Two-headed snakes do exist, but they are rare. These snakes are actually conjoined twins, or sometimes, a fully formed individual with a parasitic twin that only consists of a head. Though they are a rarity, they are more common than other animals with two heads and are sometimes on display at zoos or in traveling animal side shows. Some museums have preserved specimens of two-headed snakes.
Snakes with two heads do not have a long life expectancy, particularly in the wild. Each head has a brain and, usually, some control over the shared body, and the two cannot communicate with each other. Movement is therefore difficult, as each head may try to travel in a different direction, and in the worst case scenario, the heads may fight or try to eat each other.
Some two-headed snakes share a stomach, while others have a stomach for each head. In one with separate stomachs, one of the heads may die if it routinely loses fights over food. Even if there is only one stomach, the snake may not be able to capture prey if the heads are competing for food.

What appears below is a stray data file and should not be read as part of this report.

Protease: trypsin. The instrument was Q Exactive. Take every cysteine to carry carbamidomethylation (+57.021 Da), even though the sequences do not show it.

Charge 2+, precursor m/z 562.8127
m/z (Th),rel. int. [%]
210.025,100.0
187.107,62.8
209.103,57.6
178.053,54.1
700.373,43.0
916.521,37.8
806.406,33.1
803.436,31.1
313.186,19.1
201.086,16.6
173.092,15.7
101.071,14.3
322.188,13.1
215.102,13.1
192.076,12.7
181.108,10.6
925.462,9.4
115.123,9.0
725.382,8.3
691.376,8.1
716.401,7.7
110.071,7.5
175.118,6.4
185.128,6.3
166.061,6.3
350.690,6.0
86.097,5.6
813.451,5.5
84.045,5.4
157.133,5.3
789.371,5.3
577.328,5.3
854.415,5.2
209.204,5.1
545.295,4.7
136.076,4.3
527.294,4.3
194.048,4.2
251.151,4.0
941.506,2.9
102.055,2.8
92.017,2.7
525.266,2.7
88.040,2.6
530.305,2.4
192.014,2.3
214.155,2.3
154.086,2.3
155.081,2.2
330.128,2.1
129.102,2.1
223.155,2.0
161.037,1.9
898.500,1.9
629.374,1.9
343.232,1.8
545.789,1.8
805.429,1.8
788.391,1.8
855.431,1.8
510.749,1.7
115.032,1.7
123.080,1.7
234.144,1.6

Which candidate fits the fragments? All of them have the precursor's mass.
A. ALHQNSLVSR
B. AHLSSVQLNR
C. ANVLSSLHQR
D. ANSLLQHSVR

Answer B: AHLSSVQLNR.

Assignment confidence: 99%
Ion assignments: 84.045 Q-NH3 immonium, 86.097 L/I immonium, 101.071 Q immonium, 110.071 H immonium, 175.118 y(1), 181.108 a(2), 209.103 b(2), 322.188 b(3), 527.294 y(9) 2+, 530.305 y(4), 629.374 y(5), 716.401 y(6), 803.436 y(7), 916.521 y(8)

Despite these difficulties, some two-headed snakes have been known to live up to 20 years in captivity. Thelma and Louise, a two-headed snake that lived at the San Diego Zoo in California, had 15 offspring during her lifetime. Researchers have theorized that the inbreeding of snakes for zoos and pets may lead to an increased incidence of snakes with two heads, but this is very difficult, if not impossible, to verify, as it would entail getting an idea of how often these snakes are born in the wild. The fact that they would not live very long makes the task even more daunting.
In 2000, a two-headed snake named We earned a bid of $150,000 US dollars (USD) on eBay, but the site's policy against the auction of live animals prevented the sale. Instead, Nutra Pharma Corporation adopted the snake in 2006 to aid in their study of the pharmacological benefits of snake venom.